Spectacle of Deformity: Freak Shows and Modern British Culture

By Nadja Durbach | Go to book overview

NOTES

INTRODUCTION

1. “A Collection of Handbills, Newspaper Cuttings, and Other Items, 1820–96,” G.R.2.5.7, opposite 24, Guildhall Library.

2. “Freak, n.1,” Oxford English Dictionary, 2d ed., 1989, OED Online, Oxford University Press, 25 July 2008, http://dictionary.oed.com.tproxy01.lib.utah.edu/ cgi/entry/50089602; Robert Aguirre, Informal Empire (Minneapolis: University of Minnesota, 2005), 107; Marlene Tromp and Karyn Valerius, “Introduction” to Victorian Freaks: The Social Context of Freakery in Britain, ed. Marlene Tromp (Columbus: Ohio State University Press, 2008), 1.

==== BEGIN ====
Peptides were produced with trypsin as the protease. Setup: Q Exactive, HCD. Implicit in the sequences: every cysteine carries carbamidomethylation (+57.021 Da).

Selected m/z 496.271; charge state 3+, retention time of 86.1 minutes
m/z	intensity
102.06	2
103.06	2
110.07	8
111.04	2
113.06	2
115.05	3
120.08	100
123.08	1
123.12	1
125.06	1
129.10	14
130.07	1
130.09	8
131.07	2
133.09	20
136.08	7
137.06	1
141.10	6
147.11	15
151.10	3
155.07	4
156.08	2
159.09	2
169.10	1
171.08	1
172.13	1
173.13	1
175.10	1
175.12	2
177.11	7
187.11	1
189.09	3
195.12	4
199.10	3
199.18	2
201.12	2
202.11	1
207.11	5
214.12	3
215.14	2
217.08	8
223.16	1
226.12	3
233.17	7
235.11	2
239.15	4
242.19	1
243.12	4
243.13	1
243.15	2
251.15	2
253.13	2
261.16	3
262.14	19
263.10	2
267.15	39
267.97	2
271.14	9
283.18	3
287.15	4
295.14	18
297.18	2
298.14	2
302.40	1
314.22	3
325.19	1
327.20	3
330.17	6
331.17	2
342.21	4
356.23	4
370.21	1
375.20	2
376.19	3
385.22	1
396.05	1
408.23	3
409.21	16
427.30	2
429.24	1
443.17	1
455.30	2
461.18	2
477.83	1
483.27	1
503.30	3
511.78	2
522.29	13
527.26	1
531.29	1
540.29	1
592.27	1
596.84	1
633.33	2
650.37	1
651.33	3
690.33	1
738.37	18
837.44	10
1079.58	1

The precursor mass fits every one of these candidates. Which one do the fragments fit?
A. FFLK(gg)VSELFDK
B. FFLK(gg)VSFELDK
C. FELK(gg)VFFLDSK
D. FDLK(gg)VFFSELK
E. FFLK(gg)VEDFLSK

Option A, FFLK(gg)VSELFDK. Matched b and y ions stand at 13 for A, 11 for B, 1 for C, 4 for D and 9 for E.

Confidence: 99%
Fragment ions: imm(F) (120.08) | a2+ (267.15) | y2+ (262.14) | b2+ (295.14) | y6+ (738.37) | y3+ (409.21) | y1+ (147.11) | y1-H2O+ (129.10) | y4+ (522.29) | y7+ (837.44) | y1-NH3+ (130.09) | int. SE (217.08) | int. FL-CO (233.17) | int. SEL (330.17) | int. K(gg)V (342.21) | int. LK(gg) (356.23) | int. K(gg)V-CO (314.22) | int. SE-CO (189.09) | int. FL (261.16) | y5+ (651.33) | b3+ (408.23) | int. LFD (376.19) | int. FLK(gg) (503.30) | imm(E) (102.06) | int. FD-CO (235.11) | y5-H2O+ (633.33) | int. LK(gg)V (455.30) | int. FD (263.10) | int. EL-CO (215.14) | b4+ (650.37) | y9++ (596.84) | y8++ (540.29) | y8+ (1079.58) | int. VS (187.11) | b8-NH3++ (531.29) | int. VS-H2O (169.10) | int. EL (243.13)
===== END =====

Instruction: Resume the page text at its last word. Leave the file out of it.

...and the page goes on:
3. Laura Lunger Knoppers and Joan B. Landes, eds., Monstrous Bodies/ Political Monstrosities in Early Modern Europe (Ithaca, NY: Cornell University Press, 2004); Kathryn M. Brammall, “Monstrous Metamorphosis: Nature, Morality, and the Rhetoric of Monstrosity in Tudor England,” Sixteenth Century Journal 27(1) (1996): 3–21; Jorge Flores, “Distant Wonders: The Strange and the Marvelous Between Mughal India and Habsburg Iberia in the Early Seventeenth Century,” Comparative Studies in Society and History 49(3) (2007): 553–81; Kevin Stagg, “Representing Physical Difference: The Materiality of the Monstrous,” in Social Histories of Disability and Deformity, ed. David M. Turner and Kevin Stagg (London: Routledge, 2006), 19–38; Julie Crawford, Marvelous Protestantism: Monstrous Births in Post-Reformation England (Baltimore, MD: Johns Hopkins University Press, 2005).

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